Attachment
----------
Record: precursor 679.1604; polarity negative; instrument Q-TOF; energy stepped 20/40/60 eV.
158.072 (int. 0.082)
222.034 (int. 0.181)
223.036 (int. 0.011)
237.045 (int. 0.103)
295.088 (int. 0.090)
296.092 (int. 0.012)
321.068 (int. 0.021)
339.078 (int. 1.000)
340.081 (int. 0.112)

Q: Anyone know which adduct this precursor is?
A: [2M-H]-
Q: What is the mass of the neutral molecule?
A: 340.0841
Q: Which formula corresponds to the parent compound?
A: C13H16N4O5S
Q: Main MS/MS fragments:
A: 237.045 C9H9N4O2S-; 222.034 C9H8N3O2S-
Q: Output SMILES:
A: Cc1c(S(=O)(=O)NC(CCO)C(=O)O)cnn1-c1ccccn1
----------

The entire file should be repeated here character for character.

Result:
Record: precursor 679.1604; polarity negative; instrument Q-TOF; energy stepped 20/40/60 eV.
158.072 (int. 0.082)
222.034 (int. 0.181)
223.036 (int. 0.011)
237.045 (int. 0.103)
295.088 (int. 0.090)
296.092 (int. 0.012)
321.068 (int. 0.021)
339.078 (int. 1.000)
340.081 (int. 0.112)

Q: Anyone know which adduct this precursor is?
A: [2M-H]-
Q: What is the mass of the neutral molecule?
A: 340.0841
Q: Which formula corresponds to the parent compound?
A: C13H16N4O5S
Q: Main MS/MS fragments:
A: 237.045 C9H9N4O2S-; 222.034 C9H8N3O2S-
Q: Output SMILES:
A: Cc1c(S(=O)(=O)NC(CCO)C(=O)O)cnn1-c1ccccn1